Too often marketing spend is ad hoc and unplanned. If that’s the case, there’s a real risk that you’re wasting valuable funds on the wrong communications channels and marketing techniques.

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Beat Your Competitors with a Clear Marketing Strategy

Thinking man statue - Real Marketing Specialists

Businesses are terrible at strategy! Executives don’t understand it. They think it is some type of witchcraft or mental endowment with which one proves one’s manhood or womanhood…

Dr Chuck Bamford (The Strategy Mindset) 3rd November 2016

Many small and medium sized enterprises (SMEs) do not have a marketing strategy. This means that companies that do have a clear direction for their marketing, with a strategy and plan, can get far ahead of their competitors. It’s all about having an approach based on long term thinking.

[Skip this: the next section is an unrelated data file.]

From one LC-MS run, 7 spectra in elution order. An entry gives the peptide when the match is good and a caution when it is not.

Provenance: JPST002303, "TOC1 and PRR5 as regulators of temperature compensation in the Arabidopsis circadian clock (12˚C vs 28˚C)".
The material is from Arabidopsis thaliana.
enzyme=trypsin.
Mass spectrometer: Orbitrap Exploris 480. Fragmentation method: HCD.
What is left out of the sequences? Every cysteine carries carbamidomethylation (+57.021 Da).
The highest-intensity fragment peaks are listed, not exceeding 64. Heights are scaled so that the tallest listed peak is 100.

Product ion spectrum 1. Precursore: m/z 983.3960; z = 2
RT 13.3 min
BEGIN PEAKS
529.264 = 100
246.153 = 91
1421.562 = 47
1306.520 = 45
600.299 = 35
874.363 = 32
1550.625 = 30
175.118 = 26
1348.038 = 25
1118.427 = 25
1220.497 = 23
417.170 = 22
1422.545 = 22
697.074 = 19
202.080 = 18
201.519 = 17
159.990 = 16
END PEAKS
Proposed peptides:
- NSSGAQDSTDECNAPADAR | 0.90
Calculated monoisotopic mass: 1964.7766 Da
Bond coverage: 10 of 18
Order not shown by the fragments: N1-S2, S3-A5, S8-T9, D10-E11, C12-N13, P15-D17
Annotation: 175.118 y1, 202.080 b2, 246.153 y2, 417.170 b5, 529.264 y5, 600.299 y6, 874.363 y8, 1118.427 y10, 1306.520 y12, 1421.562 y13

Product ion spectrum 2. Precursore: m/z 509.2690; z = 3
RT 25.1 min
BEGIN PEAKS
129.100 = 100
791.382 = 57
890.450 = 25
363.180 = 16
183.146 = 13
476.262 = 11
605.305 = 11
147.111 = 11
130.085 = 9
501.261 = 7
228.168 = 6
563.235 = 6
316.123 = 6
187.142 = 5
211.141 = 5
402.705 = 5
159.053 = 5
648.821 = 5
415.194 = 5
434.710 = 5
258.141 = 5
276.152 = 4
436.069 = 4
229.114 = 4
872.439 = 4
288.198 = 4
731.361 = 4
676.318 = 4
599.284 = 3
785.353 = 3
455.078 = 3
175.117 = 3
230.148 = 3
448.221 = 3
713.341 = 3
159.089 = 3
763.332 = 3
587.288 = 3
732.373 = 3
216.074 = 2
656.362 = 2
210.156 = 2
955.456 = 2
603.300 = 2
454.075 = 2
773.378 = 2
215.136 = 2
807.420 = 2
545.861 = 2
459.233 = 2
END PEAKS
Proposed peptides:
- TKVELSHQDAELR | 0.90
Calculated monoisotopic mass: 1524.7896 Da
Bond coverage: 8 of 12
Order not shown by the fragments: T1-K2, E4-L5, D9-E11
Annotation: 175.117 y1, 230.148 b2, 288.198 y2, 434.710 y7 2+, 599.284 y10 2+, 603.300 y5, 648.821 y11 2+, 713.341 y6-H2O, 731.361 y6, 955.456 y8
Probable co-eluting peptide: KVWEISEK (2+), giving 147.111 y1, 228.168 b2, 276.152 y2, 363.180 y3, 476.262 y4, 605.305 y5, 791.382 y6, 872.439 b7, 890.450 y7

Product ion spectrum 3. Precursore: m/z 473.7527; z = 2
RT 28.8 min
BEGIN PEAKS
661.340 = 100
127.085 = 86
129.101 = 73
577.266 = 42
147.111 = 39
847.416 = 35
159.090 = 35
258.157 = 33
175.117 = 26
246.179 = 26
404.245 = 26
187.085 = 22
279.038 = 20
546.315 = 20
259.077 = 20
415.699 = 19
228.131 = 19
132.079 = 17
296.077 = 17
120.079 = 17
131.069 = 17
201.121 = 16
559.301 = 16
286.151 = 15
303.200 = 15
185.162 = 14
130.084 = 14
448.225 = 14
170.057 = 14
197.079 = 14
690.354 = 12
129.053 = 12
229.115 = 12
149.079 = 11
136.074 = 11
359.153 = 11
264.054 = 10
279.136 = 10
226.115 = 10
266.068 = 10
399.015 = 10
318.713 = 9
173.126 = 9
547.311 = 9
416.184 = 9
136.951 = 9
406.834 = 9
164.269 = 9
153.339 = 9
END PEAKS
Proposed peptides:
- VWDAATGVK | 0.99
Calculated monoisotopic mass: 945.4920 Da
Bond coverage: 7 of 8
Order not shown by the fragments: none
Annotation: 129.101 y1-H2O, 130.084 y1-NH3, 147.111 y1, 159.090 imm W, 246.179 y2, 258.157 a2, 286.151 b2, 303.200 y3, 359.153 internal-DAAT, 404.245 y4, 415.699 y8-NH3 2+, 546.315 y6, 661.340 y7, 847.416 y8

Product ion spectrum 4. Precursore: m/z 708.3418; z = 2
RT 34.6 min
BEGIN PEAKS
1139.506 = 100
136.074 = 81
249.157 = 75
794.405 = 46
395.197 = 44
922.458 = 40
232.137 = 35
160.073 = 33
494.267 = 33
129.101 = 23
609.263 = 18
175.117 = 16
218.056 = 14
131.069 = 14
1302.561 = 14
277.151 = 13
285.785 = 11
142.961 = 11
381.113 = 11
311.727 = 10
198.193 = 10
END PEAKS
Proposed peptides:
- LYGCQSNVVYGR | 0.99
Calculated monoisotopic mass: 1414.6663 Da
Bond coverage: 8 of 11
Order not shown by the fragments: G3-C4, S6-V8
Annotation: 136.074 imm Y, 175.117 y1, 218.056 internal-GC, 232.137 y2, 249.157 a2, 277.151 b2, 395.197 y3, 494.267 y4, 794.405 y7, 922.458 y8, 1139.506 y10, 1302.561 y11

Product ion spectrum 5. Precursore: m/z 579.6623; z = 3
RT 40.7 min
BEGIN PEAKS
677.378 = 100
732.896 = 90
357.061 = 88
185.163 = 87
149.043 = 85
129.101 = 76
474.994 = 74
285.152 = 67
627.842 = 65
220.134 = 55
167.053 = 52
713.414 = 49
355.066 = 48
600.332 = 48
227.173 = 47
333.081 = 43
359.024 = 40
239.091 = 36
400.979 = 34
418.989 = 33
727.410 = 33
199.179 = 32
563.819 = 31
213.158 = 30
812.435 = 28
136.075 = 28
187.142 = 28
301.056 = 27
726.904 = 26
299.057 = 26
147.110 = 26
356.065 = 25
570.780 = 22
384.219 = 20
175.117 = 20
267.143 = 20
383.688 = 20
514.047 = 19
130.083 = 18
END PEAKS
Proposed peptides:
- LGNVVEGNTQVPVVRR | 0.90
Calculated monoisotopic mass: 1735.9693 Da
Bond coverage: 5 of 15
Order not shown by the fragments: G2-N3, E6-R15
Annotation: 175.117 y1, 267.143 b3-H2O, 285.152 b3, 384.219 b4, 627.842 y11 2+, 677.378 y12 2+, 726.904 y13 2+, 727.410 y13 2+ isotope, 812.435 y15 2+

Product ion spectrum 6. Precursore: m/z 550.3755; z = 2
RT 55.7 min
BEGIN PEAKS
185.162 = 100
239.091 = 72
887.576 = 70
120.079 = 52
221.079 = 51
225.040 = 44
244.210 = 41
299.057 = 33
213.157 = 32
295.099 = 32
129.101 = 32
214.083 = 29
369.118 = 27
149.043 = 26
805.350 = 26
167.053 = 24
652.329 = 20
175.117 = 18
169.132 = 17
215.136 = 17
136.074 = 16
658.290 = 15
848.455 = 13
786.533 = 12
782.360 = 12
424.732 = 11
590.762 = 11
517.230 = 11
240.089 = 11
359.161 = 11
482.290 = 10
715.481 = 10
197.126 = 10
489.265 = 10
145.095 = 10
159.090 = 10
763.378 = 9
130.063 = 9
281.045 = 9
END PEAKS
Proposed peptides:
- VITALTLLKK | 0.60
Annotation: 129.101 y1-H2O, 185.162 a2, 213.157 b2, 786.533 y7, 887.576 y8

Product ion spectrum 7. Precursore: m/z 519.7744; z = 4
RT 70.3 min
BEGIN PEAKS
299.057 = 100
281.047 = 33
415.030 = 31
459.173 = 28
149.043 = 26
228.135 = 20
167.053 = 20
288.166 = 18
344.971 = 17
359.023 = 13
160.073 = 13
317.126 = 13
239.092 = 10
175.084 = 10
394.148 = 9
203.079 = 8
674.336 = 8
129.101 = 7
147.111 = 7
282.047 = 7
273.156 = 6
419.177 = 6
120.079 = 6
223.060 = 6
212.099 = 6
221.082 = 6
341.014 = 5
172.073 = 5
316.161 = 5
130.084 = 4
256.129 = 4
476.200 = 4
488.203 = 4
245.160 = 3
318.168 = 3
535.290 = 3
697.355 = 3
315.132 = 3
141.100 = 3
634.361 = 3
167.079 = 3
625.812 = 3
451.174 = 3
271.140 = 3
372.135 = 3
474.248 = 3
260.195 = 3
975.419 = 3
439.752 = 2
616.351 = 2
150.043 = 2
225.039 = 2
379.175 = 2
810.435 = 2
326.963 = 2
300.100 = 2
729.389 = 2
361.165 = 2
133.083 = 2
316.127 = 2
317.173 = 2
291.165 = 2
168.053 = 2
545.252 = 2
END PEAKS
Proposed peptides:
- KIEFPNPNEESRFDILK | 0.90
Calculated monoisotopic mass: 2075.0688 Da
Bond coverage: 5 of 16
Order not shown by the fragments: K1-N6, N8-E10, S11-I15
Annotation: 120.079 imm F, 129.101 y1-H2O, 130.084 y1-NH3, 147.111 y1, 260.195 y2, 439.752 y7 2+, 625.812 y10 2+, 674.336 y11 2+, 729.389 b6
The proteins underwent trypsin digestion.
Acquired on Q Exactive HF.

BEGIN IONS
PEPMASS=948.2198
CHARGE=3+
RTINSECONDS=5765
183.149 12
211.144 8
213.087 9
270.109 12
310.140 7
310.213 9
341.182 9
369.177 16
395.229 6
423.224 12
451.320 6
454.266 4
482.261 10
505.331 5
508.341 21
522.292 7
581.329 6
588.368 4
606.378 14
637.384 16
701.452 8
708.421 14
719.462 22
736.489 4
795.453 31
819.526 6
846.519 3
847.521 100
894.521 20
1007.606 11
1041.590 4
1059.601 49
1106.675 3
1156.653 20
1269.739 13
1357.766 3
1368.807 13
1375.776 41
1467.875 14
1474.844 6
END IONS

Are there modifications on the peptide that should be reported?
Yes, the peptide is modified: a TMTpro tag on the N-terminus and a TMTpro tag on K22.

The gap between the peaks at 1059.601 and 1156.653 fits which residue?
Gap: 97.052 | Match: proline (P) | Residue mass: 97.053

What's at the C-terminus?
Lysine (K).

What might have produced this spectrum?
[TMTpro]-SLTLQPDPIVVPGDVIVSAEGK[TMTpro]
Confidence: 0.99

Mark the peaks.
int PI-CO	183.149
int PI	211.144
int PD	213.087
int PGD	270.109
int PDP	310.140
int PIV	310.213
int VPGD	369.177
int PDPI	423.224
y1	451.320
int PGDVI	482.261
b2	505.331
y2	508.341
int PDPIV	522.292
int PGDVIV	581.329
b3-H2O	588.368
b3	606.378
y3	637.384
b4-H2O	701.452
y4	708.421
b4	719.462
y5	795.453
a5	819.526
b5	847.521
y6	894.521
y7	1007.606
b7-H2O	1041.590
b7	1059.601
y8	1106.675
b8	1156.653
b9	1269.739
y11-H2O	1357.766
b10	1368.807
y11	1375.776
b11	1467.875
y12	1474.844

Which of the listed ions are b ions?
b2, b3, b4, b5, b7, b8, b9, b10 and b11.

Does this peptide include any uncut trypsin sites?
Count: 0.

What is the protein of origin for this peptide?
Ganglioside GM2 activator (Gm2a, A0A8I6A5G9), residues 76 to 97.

Too often business owners and CEOs work in the business, not on the business; daily operational work consumes them so they don’t spend enough time standing back and ensuring that the business is following a clear long term direction.

You need to have a good understanding of your perfect customers, key competitors and what their competitive advantage (or USP – unique selling proposition) is.

As Dr Chuck Bamford says:

“…Strategy is … probably more like 35 percent science and 65 percent art, but there is a science. There is a process that works. If done with some rigor, applying the science of strategy will separate your company from all your competitors and allow you to earn extraordinary returns.”